Common Pleas Court also relied on City of Pittsburgh v. Commonwealth of Pennsylvania, 468 Pa. 174, 360 A.2d 607 (1976), noting that in that case we cited the Middletown Township case as one in which legislative intent was used to determine if the institution district was subject to local zoning regulations. Applying the City of Pittsburgh "balancing test" the court held that "a statute can over-ride a municipality's zoning ordinance by inclusion of the power of eminent domain to the state agency or by clear language showing such over-riding intent." Slip opinion at 9. Finding such a grant of eminent domain power to the County and noting the County's area-wide waste disposal obligations under the Solid Waste Management Act of 1968, the court struck the balance in favor of the County's powers over the zoning power of the Township.
On appeal, Commonwealth Court agreed with the Township that because it is now a home rule municipality, having adopted a charter pursuant to the Home Rule Charter and Optional Plans Law, Act of April 13, 1972, No. 62 §§ 101-1309, 53 P.S. §§ 1-101 -- 1-1309, in 1978, its governing powers are no longer subject to the limitations contained in Section 702 of the Second Class Township Code. The court then followed the rationale of this Court's most recent case involving a conflict between a municipality's zoning power and the authority of another Commonwealth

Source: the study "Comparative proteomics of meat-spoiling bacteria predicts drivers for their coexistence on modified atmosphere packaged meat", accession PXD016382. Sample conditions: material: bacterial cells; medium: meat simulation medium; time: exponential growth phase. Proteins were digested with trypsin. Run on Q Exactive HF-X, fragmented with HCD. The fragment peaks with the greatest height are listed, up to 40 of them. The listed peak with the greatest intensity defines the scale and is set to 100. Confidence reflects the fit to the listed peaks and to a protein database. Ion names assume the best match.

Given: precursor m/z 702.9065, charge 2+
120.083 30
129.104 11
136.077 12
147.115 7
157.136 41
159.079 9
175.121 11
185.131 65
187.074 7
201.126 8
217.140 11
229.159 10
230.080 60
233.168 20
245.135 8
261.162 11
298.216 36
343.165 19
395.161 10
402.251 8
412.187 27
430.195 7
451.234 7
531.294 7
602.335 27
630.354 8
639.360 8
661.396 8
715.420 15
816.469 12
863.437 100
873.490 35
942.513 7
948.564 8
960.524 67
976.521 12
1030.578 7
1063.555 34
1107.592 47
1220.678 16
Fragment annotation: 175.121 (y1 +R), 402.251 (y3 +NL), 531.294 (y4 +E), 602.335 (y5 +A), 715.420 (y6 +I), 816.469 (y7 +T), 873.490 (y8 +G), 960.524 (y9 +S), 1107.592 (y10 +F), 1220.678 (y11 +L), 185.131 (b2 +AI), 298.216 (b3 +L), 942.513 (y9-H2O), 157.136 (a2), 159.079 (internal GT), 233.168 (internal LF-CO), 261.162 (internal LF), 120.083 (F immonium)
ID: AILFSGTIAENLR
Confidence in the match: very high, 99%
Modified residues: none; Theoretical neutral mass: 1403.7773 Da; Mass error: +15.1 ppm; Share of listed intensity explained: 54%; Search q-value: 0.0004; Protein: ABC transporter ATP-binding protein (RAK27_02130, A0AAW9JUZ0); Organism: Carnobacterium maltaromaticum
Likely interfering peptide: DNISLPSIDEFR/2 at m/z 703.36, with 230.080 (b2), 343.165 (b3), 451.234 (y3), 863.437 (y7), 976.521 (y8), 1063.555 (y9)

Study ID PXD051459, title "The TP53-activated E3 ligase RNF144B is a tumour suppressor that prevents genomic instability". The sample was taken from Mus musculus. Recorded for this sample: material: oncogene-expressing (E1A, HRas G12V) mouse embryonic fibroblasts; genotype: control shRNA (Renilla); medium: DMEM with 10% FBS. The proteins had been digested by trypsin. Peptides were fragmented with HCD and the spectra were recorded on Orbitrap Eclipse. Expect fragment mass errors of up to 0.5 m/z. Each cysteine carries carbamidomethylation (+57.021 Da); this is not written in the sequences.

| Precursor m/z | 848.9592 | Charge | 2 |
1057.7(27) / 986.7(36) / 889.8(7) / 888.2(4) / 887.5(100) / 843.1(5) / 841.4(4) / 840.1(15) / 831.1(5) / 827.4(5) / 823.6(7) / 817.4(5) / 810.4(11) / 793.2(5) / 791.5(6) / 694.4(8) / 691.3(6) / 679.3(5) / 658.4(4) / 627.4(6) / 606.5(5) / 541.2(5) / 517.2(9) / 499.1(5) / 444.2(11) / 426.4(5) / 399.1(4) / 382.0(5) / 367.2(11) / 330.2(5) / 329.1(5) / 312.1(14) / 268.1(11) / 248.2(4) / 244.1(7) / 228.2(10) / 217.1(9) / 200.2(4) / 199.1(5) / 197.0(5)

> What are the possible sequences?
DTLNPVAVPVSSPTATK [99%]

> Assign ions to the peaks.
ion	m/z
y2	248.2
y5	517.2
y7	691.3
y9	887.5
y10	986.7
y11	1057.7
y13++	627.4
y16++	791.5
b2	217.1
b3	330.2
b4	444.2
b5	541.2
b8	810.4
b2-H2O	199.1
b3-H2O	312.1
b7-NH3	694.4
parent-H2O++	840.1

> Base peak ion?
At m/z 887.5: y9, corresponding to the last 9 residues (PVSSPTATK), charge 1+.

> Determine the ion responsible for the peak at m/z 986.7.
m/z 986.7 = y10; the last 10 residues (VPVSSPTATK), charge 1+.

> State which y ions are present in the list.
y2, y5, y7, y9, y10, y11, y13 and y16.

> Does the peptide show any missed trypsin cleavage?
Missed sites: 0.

agency, Commonwealth of Pennsylvania, Department of General Services v. Ogontz Area Neighbors Association, 505 Pa. 614, 483 A.2d 448 (1984). In Ogontz we overruled City of Pittsburgh insofar as it held that the grant of eminent domain power could be taken as an indication of legislative intent that the agency granted that power could override local zoning regulations. Id., 505 Pa. at 626, 483 A.2d at 454. The court determined that it could discern neither an express intent nor an implicit intent of the legislature that the County may override local zoning regulations. Comparing the consequences of the competing interpretations, the court found it more compatible with the powers granted to both the County and the Township to enforce the Township's zoning regulations.
In general it is true that the adoption of a home rule charter acts to remove a municipality from the operation of the code provisions enumerating the powers of that particular class of municipality. Whereas previously the law held that municipalities were merely agencies instituted by the sovereign and exercising only those powers specifically granted to them, see e.g. Philadelphia v. Fox, 64 Pa. 169 (1870), under the present Constitution and implementing legislation, "[a] municipality which has a home rule charter may exercise any power or perform any function not denied by this Constitution, by its home rule charter or by the General Assembly at any time." Pa. Const. Art. 9, § 2. See also 53 P.S. § 1-301. Furthermore, "[a]ll grants of municipal power to municipalities governed by a home rule charter under this act, whether in the form of specific enumeration or general terms, shall be liberally construed in favor of the municipality." 53 P.S. § 1-301. In analyzing a ...